Regulators Take One Step Forward, Two Steps Back on LUI Illustrations | Carlton Fields


On February 24, 2022, the NAIC Life Actuarial Task Force (A) discussed comments from its December 9, 2021 exposure draft on whether to address indexed universal life (IUL) illustrations of index volatility accounts controlled and guaranteed fixed premiums, and if so, how?

The discussion included comments on the 11 comment letters from various stakeholders, including members of the working group and consumer representative Birny Birnbaum.

Comment letters and regulators had the following views:

  • Many have criticized controlled volatility or proprietary indices. They claimed that these indices were designed based on historical data and are difficult to explain to consumers. Birnbaum also argued that these indices often involve a conflict of interest because the sponsors of the index are also counterparties to insurers’ hedging transactions.
  • Several criticized the use of backcasting to determine the credit rate used in artwork, and some believed that some of the perceived problems with IUL artwork would be solved by skipping backcasting altogether.
  • Several claimed that IUL illustrations of controlled volatility index accounts with fixed premiums illustrated rates inconsistent with the intent of AG 49-A. At least one claimed that the rates illustrated were as high as the rates illustrated for multiplier products prior to the adoption of GA 49-A.
  • Several noted that the purpose of an illustration is to educate consumers about the characteristics of the LUI. With this goal in mind, some of these commentators have noted that forcing products with different features to illustrate the same would confuse consumers as to how different products could have the same resultant values. However, opinions varied on how this goal would be achieved – could it be achieved by showing different one-year scenarios to show how index credit features would apply to different scenarios, as suggested by Bill Carmello, per compared to a full review of illustrations and disclosures, as suggested by Birnbaum.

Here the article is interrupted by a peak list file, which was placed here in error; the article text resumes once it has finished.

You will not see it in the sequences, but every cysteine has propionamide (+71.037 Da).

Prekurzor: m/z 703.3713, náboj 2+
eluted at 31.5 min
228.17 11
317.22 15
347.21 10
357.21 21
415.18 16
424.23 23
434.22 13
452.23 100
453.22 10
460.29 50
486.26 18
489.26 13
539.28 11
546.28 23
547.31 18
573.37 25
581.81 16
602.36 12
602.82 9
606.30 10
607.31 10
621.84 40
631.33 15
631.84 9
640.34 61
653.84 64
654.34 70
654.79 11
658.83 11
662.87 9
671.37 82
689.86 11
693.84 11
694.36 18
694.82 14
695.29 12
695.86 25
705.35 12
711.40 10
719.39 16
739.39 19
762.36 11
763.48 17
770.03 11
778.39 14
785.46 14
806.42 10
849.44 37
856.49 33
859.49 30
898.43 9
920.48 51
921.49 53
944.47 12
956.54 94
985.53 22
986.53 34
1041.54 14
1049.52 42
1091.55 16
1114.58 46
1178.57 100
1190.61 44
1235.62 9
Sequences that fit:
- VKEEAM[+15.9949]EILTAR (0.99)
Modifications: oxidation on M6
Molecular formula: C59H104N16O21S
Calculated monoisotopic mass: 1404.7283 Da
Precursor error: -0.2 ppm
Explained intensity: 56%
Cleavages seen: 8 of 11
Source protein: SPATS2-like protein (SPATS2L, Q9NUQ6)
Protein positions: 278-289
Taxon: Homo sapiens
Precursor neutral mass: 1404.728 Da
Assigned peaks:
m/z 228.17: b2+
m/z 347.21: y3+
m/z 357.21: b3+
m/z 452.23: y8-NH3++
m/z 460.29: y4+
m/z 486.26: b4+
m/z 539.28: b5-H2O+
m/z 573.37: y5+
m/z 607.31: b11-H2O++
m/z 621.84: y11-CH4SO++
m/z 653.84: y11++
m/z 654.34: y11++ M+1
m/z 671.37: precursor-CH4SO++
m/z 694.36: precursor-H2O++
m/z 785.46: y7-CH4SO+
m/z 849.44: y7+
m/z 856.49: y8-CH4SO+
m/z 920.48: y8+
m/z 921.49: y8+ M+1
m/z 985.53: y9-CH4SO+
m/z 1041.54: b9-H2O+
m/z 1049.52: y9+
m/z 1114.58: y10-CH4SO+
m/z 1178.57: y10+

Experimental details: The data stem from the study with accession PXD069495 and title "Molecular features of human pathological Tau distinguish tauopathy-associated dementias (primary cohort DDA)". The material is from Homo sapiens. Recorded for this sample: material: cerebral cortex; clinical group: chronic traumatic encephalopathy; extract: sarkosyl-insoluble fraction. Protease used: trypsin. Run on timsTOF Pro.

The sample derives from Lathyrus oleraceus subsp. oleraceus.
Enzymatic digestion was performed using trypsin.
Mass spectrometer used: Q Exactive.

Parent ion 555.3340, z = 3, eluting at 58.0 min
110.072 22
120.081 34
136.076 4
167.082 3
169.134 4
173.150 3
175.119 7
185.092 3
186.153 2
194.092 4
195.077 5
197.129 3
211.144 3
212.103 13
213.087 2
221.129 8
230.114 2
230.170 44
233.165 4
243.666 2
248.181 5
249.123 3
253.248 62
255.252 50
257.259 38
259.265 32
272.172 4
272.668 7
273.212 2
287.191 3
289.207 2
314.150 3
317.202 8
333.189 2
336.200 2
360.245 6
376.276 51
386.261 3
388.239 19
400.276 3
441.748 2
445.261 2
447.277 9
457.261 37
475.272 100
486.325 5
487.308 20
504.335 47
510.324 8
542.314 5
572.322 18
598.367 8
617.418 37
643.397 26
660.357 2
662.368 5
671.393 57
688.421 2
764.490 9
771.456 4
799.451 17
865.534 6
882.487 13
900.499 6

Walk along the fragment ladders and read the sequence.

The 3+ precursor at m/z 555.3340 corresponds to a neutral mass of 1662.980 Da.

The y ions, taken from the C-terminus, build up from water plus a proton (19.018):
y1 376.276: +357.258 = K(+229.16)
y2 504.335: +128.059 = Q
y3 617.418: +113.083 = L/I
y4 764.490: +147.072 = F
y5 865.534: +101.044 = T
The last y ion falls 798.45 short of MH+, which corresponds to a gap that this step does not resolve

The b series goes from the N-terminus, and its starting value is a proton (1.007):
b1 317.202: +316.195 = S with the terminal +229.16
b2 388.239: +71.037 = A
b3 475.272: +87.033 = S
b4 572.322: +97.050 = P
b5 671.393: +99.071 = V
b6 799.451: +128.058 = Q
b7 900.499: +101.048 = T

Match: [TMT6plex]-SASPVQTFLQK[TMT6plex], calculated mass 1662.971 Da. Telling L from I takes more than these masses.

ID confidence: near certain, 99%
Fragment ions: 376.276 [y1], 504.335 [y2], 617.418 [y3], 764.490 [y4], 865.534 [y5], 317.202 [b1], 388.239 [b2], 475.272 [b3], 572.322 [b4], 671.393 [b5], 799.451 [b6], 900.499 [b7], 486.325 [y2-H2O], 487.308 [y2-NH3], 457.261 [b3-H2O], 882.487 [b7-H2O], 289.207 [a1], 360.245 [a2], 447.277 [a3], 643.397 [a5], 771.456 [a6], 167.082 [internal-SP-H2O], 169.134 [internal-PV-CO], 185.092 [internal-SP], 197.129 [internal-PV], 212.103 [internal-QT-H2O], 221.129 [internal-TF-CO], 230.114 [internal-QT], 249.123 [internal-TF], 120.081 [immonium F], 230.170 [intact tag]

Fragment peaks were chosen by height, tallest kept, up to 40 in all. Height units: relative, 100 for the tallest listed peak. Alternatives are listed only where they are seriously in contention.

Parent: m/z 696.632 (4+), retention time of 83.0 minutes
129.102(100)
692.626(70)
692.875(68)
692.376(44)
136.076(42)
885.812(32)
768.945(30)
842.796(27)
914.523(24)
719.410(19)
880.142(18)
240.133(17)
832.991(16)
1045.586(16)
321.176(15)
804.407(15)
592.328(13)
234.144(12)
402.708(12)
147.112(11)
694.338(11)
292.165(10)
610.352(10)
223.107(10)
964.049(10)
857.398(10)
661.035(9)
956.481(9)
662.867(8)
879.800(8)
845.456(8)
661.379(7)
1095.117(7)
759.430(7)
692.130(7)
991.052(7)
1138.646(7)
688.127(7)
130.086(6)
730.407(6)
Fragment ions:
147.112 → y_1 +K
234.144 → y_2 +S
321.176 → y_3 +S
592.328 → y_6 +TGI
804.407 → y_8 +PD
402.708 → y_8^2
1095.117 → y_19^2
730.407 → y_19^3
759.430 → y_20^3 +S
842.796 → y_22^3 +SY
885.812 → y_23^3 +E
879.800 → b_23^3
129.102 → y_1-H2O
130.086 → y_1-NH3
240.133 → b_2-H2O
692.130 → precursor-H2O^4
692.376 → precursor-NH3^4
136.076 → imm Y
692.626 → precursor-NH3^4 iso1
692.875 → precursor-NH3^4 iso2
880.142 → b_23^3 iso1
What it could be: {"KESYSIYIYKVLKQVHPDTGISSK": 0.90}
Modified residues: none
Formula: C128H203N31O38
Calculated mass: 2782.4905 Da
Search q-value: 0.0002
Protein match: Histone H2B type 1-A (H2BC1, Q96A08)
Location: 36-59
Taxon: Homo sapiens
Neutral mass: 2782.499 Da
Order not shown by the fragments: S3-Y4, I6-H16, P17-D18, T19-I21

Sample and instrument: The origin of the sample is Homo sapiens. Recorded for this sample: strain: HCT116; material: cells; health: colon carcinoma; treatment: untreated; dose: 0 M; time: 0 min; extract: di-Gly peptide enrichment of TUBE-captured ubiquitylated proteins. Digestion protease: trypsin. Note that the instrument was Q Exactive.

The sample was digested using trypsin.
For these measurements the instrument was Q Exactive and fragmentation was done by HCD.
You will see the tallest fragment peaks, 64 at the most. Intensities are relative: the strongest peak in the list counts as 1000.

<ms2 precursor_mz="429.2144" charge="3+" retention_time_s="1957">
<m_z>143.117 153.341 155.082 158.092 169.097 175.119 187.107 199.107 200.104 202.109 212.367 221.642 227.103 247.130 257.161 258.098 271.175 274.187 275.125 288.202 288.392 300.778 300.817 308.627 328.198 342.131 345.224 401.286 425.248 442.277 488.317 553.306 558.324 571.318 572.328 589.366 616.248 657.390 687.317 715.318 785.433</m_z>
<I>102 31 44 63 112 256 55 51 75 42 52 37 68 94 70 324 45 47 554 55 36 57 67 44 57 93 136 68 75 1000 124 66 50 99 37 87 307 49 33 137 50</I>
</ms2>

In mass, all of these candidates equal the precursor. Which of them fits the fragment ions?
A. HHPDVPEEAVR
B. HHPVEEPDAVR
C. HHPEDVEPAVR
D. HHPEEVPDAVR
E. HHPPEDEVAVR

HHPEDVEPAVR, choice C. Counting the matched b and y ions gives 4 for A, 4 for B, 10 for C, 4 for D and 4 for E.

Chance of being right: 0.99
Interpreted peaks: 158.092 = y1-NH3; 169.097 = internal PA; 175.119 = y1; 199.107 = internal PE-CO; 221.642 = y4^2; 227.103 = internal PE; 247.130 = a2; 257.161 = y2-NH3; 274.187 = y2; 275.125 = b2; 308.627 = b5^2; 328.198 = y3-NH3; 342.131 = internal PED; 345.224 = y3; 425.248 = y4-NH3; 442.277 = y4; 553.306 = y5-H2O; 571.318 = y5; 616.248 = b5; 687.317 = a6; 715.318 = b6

• Some offered options to address the example of controlled volatility index accounts with fixed premiums. These included applying the 145% net earned investment rate limit to these new index accounts, aligning the credited rate with option spend, and additional disclosures.

Fred Anderson discussed possible next steps, as follows:

  • Make minor changes to AG 49-A, which would place governors on the rate that could be illustrated for controlled volatility index accounts with fixed bonuses.
  • Make slight changes to AG 49-A, which would cause IULs to be illustrated the same as ULs.
  • Make substantial revisions to life illustration requirements, which would require coordination with the Life Insurance and Annuities Committee (A).

Anderson acknowledged that another option could be to implement a short-term solution and then jump with both feet on a longer-term solution with Committee (A). After a brief discussion, the LATF decided to give the Index Universal Life (IUL) Illustration (A) subgroup a turn and passed it the marker to review the options and make a recommendation to the LATF as to which option to continue.

We will continue to watch the IUL hopscotch game and report on the progress of the LATF and the IUL illustration subgroup.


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